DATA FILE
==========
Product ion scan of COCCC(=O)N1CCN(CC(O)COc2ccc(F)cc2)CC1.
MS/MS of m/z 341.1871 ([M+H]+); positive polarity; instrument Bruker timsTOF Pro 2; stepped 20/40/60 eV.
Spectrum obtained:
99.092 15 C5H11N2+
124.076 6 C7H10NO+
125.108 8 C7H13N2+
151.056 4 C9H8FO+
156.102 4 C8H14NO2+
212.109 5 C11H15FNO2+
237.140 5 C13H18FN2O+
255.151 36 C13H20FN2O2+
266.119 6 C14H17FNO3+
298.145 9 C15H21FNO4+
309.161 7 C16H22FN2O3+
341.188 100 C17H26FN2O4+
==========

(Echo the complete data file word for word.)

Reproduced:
Product ion scan of COCCC(=O)N1CCN(CC(O)COc2ccc(F)cc2)CC1.
MS/MS of m/z 341.1871 ([M+H]+); positive polarity; instrument Bruker timsTOF Pro 2; stepped 20/40/60 eV.
Spectrum obtained:
99.092 15 C5H11N2+
124.076 6 C7H10NO+
125.108 8 C7H13N2+
151.056 4 C9H8FO+
156.102 4 C8H14NO2+
212.109 5 C11H15FNO2+
237.140 5 C13H18FN2O+
255.151 36 C13H20FN2O2+
266.119 6 C14H17FNO3+
298.145 9 C15H21FNO4+
309.161 7 C16H22FN2O3+
341.188 100 C17H26FN2O4+